Back in the bad old days, companies used to run their plants until something failed. Then they’d stop (because they had to) and fix the broken parts and then run-to-fail again. In manufacturing plants, they tried to time themselves to get to the end of the model year or a similar point, and then they would shut down and re-tool and repair. In the process industries, especially in the refining and chemical plants, they would do a “turnaround” where they’d come through and replace everything that they thought might not make it until the next “turnaround.” That became known as preventive maintenance because they replaced assets and sensors even if they weren’t broken.
Both run-to-failure and preventive maintenance are very costly, both in downtime and lost production. Look at what happens when, for example, a polymer reactor is shut down full of product because something failed—a valve, a compressor, a pressure sensor, a flow meter—and the reactor shut down with product in it, and started to cool down. Now you get to either replace the reactor vessel entirely, or go into it with chisels and chip out the hardened polymer so you can start the system up once again. It might take weeks or months to get the process train going again. And all that time, maintenance costs money and there’s no product coming out the back door of the plant. It has been known to happen that a failure of a major asset in a plant caused a concatenating failure big enough to make the plant not worth re-starting.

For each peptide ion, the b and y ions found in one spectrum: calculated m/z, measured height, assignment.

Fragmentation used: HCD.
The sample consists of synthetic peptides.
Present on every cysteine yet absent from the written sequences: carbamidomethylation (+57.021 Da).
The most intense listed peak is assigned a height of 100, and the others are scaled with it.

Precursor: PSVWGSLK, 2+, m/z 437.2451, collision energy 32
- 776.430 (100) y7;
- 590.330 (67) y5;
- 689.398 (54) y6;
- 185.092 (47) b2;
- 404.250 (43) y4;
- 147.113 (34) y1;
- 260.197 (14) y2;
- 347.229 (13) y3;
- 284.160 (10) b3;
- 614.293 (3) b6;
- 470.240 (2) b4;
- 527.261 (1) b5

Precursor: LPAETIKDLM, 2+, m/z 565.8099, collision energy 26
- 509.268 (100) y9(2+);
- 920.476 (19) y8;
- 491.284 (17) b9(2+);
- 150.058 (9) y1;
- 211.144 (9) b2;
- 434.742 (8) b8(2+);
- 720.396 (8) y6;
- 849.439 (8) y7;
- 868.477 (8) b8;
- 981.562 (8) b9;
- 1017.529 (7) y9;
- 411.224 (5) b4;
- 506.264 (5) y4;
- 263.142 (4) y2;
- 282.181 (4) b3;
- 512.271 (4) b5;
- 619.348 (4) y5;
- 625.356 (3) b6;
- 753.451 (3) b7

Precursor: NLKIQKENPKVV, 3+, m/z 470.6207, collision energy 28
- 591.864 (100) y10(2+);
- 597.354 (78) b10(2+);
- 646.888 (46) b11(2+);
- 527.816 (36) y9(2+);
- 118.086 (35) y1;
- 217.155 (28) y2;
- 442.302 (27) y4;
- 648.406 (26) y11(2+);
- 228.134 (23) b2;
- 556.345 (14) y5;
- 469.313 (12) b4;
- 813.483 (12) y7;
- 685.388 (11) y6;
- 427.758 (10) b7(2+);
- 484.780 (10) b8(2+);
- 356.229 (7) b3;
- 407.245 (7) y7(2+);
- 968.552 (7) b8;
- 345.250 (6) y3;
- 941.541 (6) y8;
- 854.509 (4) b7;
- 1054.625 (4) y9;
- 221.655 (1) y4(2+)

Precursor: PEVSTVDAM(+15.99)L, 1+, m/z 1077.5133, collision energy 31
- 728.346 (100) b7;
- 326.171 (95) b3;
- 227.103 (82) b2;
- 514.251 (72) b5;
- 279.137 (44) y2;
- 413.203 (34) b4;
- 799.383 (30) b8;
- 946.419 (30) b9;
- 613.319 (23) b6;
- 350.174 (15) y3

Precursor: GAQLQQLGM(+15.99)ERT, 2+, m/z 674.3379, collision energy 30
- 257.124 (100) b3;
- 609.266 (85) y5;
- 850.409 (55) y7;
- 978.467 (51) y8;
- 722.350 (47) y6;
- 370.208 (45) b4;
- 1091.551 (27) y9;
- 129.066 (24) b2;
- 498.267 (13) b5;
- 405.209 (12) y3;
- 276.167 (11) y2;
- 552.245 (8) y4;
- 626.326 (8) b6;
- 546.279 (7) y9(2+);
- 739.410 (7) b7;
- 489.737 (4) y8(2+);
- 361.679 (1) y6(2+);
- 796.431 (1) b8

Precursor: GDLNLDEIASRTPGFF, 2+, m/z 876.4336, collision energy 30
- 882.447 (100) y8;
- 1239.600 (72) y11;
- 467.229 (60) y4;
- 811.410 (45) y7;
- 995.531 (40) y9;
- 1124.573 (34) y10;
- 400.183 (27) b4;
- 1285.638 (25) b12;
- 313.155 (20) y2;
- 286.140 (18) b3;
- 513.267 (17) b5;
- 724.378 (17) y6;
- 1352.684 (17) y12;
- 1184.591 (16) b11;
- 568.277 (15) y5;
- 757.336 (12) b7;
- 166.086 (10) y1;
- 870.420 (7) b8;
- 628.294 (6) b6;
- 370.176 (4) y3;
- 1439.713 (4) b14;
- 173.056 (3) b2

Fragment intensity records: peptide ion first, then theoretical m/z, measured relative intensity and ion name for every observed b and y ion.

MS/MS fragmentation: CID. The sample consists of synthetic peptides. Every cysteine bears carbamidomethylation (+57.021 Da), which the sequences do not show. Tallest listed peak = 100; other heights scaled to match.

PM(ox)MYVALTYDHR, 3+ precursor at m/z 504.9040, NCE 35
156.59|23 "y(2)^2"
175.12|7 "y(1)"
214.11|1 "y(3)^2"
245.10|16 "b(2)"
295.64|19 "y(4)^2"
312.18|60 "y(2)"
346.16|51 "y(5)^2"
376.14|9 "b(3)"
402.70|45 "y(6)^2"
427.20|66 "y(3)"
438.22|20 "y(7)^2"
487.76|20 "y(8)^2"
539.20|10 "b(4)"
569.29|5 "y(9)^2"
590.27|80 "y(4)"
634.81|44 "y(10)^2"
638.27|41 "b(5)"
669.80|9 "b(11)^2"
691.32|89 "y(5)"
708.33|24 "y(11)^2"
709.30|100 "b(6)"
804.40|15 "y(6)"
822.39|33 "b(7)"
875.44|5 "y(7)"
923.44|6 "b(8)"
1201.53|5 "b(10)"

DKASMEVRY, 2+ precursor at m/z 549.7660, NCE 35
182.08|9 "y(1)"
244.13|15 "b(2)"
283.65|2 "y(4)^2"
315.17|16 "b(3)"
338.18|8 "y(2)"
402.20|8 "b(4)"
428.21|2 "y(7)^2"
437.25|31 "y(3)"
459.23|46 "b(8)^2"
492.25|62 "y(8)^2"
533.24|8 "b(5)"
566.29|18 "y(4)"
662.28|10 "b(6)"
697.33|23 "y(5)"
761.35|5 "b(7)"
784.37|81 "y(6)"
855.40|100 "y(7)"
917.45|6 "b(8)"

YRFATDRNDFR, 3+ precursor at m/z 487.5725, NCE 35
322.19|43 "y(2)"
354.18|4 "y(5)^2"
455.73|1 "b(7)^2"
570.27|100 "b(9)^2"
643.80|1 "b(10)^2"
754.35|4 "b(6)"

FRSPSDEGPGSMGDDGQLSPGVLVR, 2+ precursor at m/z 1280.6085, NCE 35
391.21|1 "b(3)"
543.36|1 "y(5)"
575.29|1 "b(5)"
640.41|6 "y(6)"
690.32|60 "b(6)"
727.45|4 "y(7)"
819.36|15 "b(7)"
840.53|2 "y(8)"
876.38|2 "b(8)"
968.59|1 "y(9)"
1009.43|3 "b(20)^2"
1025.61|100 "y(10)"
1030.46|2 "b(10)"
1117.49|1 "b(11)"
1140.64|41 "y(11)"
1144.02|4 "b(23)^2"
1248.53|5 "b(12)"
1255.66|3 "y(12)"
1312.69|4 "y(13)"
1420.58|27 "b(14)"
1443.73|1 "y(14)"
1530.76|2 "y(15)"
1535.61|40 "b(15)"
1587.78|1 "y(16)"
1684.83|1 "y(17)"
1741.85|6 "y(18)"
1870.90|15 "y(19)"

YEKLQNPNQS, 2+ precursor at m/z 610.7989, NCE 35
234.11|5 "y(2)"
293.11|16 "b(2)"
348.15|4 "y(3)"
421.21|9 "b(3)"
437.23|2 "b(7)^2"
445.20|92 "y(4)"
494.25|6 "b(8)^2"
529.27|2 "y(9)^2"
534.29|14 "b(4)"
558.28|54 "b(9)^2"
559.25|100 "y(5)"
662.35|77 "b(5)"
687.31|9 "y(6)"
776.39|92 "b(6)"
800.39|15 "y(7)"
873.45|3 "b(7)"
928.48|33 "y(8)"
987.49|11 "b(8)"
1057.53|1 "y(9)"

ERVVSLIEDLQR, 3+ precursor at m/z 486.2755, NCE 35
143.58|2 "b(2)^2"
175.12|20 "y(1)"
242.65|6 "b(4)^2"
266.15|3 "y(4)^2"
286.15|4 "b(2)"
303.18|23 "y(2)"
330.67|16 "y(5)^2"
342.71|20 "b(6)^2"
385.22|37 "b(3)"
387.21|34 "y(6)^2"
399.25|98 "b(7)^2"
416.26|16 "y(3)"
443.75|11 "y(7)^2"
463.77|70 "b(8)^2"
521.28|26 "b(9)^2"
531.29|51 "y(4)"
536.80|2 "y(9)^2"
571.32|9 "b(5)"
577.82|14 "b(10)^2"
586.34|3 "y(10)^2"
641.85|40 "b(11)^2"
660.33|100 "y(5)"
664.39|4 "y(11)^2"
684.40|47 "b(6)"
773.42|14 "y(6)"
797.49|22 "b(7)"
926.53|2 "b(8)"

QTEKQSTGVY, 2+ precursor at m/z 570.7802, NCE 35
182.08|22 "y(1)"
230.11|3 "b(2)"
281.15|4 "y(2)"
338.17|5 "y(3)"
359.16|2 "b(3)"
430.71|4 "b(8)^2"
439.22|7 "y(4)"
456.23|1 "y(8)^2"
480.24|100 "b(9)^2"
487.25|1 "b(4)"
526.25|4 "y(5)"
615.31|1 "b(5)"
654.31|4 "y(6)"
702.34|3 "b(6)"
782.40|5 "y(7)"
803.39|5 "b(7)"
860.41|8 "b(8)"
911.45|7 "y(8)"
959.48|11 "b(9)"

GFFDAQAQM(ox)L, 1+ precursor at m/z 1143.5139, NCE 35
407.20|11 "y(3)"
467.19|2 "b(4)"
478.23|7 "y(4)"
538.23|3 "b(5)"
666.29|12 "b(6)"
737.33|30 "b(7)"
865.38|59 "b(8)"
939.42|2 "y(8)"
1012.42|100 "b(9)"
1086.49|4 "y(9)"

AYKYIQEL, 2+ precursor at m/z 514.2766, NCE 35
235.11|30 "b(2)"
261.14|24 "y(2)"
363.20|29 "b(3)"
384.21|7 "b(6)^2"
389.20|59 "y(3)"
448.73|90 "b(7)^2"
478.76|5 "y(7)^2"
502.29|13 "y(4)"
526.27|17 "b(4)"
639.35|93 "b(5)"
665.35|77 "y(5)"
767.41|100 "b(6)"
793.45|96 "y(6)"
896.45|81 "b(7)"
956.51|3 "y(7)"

So, if run-to-fail maintenance and most preventive maintenance is too expensive for modern manufacturing and process plants, what’s next?
The problem has always been that plants, whether discrete manufacturing or batch or continuous process plants, have been incredibly complicated and they are continuing to get more complex. Plants have thousands of sensors, transmitters, analyzers, motors, motor controls, pumps, compressors, conveyors, assembly lines, you name it. Not to mention the control systems, communications, plant level networks, and more. And, if your plant is over a decade old, you don’t have accurate as-built drawings, or equipment lists. You may never have had accurate as-builts or equipment inventories. So how do you decide what assets need maintenance when you don’t know what assets you have?
Now there are a complete set of tools to help you perform prescriptive maintenance and reduce the amount of unplanned downtime you face. Digitalization and the Industrial Internet of Things have made it possible to see exactly what assets you have, even if you have an elderly plant. You can use 3-D photography to identify your assets. You can use cloud-based databases to store your data. You can use asset management tools like UReason’s APM Studio to create digital asset cards and you can use the Artificial Intelligence embedded in UReason’s software to learn the causes and consequences of unplanned asset failure with easy-to-understand displays and cause/consequence models.
Even more important, UReason software is designed so that anybody in engineering or maintenance can work with it. Because it is capable of constructing analytical models with live data, visualizing cause/consequence models using bowtie models makes it simple to see and predict what failure events can occur and so something about them before they occur. As your assets become smarter, thanks to the IIoT, they will help you predict maintenance issues faster than ever. APM Studio can be embedded inside a device, or integrated with higher level software like PLCs, DCS/Scada systems, all the way to CMMS and ERP systems. The insights you will get from using APM Studio will allow you to continue to reduce unplanned downtime.
How low can you go? As your devices get smarter, like the Krohne/Samson FOCUS ON series and others, you will be able to iteratively reduce downtime. Is it possible using prescriptive maintenance to reduce unplanned downtime to zero? Won’t you have fun seeing if you can!